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Prevalence of mycobacterial infections in cats in Great Britain

D. A. Gunn-Moore, C. Gaunt, D. J. Shaw

MYCOBACTERIAL infections are a global health concern in both people and animals. Cats infected with mycobacteria can develop feline tuberculosis, feline leprosy and non-tuberculous mycobacteriosis. Despite its importance, little is known about the prevalence of mycobacteriosis among cats in Great Britain (GB), although it has generally been thought to be uncommon. This study aimed to assess the prevalence of mycobacterial infections among domestic cats in GB by studying tissue samples submitted to veterinary diagnostic laboratories.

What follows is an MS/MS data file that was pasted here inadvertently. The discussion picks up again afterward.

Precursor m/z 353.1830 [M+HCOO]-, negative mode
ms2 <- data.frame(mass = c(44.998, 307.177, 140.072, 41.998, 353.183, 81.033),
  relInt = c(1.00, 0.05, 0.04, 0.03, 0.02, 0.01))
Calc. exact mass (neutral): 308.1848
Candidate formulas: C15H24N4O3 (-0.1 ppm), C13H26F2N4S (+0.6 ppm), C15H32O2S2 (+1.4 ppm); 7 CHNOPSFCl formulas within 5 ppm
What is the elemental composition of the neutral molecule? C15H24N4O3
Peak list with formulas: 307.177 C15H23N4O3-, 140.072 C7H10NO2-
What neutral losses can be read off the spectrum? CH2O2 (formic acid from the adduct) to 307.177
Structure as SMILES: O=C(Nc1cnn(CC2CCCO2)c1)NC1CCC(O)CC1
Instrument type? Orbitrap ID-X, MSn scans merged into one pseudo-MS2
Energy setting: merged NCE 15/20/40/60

Of 26 diagnostic laboratories that accepted feline samples, 21 were able to provide information about the samples they received during 2009. Sixteen of these 21 were primary laboratories (laboratories that perform routine histopathology for veterinary reasons) and the remaining five were specialist mycobacterial reference laboratories. Eight of the primary laboratories supplied data for a full year. Of the 11782 samples from these laboratories, changes typical of mycobacterial infection were present in 1.16 per cent. Seven primary laboratories provided partial data from 2009 and, of the 1569 samples, 2.36 per cent showed changes typical of mycobacterial infection. The remaining primary laboratory provided data for only part of the year and mycobacterial infection was suspected …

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